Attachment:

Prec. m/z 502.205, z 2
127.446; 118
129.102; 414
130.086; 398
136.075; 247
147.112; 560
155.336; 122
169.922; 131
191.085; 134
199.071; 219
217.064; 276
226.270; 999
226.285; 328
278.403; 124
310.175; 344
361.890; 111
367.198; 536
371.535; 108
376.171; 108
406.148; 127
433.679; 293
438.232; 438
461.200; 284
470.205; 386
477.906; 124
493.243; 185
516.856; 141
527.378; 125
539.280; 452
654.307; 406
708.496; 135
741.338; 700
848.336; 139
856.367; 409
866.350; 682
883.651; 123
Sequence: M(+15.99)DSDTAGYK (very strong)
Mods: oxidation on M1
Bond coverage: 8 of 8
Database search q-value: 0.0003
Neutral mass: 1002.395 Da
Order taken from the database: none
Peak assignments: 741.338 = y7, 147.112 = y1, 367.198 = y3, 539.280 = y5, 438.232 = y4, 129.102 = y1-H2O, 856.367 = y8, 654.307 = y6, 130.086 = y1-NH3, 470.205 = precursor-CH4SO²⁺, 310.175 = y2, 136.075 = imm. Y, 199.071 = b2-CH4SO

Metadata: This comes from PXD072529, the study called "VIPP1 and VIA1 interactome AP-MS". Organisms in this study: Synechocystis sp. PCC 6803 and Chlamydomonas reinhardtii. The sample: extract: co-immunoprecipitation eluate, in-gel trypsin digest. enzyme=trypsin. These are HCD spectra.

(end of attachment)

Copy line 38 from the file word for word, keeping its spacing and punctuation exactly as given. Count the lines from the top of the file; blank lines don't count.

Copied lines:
Mods: oxidation on M1